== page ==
Skipwith Common – 05/08/2018

UntitledA sunny morning with a light westerly breeze, temperatures reaching 25 degrees C, greeted 29 attendees to the joint Dragonfly Walk hosted by the Yorkshire Dragonfly Group and the Freshwater Habitats Trust. Due to the continuing heatwave, many of the ponds had dried out. Most of the key species were however still present, making most of the heathland habitat. Starting with the Damselflies, Emerald Damselfly Lestes sponsa was the most abundant species of this group. The absence of water is no problem to this species as they lay their eggs in plant stems around the ponds margins. As they don’t hatch until the following spring, there will be plenty of time for the ponds to be replenished over the winter months. Another benefit of this strategy is that fish don’t survive the drying out process, meaning there will be less predators when the larvae finally drop into the water. Due to the lack of water, the only other species noted was a single Blue-tailed Damselfly Ischnura elegans. Three species on Darters were noted over the heathland comprising Black Darter Sympetrum danae, Common Darter Sympetrum striolatum and Ruddy Darter Sympetrum sanguineum. The latter species was the most abundant species, with several mating pairs noted, along with tandem pairs ovipositing onto the damp soil in the dried out ponds. Four Hawkers were recorded around the reserve with Southern Hawker Aeshna cyanea, Migrant Hawker Aeshna mixta, Common Hawker Aeshna juncea and Brown Hawker Aeshna grandis all showing, some better than others.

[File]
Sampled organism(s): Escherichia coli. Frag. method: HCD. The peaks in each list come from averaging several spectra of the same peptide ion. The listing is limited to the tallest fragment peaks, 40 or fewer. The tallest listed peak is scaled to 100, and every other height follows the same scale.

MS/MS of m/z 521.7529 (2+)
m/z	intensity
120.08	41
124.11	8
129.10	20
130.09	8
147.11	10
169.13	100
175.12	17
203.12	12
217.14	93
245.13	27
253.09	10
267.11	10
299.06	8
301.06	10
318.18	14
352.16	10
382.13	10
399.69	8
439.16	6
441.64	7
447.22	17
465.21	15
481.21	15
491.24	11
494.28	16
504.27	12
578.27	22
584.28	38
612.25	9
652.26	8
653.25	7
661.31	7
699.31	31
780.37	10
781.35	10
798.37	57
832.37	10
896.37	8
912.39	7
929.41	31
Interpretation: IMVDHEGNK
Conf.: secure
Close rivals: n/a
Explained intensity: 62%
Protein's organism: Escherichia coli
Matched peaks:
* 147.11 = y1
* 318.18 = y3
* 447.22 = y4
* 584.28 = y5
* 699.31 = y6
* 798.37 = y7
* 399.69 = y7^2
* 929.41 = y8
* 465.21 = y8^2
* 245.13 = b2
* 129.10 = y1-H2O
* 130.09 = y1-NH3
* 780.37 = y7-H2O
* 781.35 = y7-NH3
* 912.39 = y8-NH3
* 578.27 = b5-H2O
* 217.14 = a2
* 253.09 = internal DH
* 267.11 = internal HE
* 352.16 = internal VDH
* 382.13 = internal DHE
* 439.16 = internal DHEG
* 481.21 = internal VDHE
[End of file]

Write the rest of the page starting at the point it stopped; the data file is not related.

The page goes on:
Southern Hawker - Aeshna cyaneaMale Southern Hawker – Aeshna cyanea

Common Hawker - Aeshna junceaMale Common Hawker – Aeshna juncea

Migrant Hawker - Aeshna mixtaFemale Migrant Hawker – Aeshna mixta

Emerald Damselfly - Lestes sponsaMale Emerald Damselfly – Lestes sponsa

Black Darter - Sympetrum danaeFemale Black Darter – Sympetrum danae

Ruddy Darter - Sympetrum sanguineumMale Ruddy Darter – Sympetrum sanguineum

Common Darter - Sympetrum striolatumFemale Common Darter – Sympetrum striolatum